Monday, April 22

The Marriage Of Alice B Toklas by Gertrude Stein – Jermyn Street Theatre

Everything about Edward Einhorn’s “The Marriage of Alice B Toklas by Gertrude Stein” is an enigma. Is it comedy, tragedy, tragi-comedy? Farce?  All of the above?  It’s a play within a play within a play in which everyone (audience included) has been invited to the wedding of Gertrude and Alice. The circles in which the two literary superstars of their time moved means that their guest list includes those who are regulars at their Paris salon. There is Picasso (along with one of his wives and two of his mistresses), T.S. Eliot, James Joyce, Ezra Pound, and the less-than-welcome Ernest Hemingway who turns up uninvited with his wife and a matador pal. With such exalted company, the conversation naturally revolves about the nature of art, genius, fame, sex and love. Love is certainly the central theme of the play, with Stein and Toklas’s relationship the only solid connection that endures. Even that though is a tragedy, as Picasso says, as one must inevitably eventually die, leaving the other bereft. Such is life.

The company of four highly talented performers switch characters with ease. Einhorn avoids confusion for the audience in these rapid changes by thankfully announcing who they are. Natasha Byrne’s Stein is a figure comfortable in her status of genius and happy to give herself the role of deciding who else should be given that title. Byrne gives her character an element of smugness that feels perfectly pitched. Alyssa Simon (Toklas) is a more fluttery figure, down to earth, she knits, keeps house, and while polar opposites, is also clearly Stein’s rock and soulmate. Mark Huckett makes a marvellous drunk Hemingway, all raging annoyance at not being invited to the wedding and proclaiming what he considered to be the life-affirming joy of the bullfight. Picasso is an elusive figure, Kelly Burke presenting him as a revolutionary artist who seems to wallow in existential angst and nihilism. While all four cast members play multiple roles, Burke in particular performs numerous characters, contorting her body to take on the characteristics of each without missing a beat.  Einhorn’s direction takes all these disparate characters and while he flirts with farce and breaking the fourth wall, he never pushes things too far, ensuring that the emotional beats are not lost.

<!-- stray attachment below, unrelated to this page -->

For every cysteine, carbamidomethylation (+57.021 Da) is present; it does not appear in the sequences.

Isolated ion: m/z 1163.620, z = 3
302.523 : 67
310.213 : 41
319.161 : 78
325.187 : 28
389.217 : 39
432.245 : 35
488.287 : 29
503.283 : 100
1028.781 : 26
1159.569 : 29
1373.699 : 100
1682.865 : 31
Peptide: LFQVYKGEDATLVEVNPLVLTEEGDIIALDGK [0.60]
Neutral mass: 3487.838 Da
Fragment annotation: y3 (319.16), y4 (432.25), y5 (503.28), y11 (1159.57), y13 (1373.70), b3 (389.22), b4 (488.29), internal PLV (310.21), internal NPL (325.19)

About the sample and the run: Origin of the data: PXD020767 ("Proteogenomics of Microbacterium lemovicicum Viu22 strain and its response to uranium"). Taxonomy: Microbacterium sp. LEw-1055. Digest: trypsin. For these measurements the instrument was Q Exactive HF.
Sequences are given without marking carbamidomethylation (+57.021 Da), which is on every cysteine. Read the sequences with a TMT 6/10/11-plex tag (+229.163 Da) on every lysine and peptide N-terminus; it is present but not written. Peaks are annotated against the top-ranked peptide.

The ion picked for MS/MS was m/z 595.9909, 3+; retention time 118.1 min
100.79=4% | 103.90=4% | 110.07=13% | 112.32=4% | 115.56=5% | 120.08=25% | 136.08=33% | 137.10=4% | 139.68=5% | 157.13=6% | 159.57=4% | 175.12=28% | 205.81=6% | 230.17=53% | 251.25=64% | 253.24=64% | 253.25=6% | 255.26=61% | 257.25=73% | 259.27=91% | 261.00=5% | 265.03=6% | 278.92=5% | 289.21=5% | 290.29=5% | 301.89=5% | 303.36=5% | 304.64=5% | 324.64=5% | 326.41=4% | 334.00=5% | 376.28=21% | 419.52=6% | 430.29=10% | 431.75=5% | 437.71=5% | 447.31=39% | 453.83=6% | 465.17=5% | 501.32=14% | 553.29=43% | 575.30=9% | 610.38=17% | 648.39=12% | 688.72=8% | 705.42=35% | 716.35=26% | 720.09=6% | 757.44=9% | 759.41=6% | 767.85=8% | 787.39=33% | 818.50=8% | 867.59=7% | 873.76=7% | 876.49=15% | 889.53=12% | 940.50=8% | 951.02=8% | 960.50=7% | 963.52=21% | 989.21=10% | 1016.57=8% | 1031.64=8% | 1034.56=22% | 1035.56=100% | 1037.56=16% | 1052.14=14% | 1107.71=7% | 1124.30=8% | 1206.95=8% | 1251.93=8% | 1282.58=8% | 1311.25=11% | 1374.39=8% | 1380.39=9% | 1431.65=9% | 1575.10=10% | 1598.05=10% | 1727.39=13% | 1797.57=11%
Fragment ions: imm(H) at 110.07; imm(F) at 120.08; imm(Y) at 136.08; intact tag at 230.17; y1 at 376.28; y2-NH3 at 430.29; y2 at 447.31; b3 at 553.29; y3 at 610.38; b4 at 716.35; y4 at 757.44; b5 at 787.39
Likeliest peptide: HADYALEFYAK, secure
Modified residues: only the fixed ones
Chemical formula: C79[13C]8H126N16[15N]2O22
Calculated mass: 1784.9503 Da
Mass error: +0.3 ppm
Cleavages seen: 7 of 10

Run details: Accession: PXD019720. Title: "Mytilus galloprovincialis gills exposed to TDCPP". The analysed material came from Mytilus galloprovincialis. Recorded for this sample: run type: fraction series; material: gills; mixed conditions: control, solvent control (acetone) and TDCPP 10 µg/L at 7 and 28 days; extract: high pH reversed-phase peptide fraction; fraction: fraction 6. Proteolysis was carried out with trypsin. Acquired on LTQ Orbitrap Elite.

Machiko Weston’s set, a backdrop of picture frames that provide scene title captions and echo the Stein-Toklas couple’s love of art, is simple and uncluttered but highly effective. The transformation into a Jewish wedding scene, with the traditional canopy, was cleverly produced.

As Stein and Toklas say at the outset, they are effectively each other, evidenced by Stein having written Toklas’s “autobiography” in 1933. The book was a bestseller and brought Stein wider literary recognition, without which it’s unlikely this play would have been written.

The Marriage Of Alice B Toklas By Gertrude Stein plays at the Jermyn Street Theatre until 16th April.  Tickets are on sale from:

Reviewer: Carole Gordon

Reviewed: 25th March 2022

North West End UK Rating: ★★★★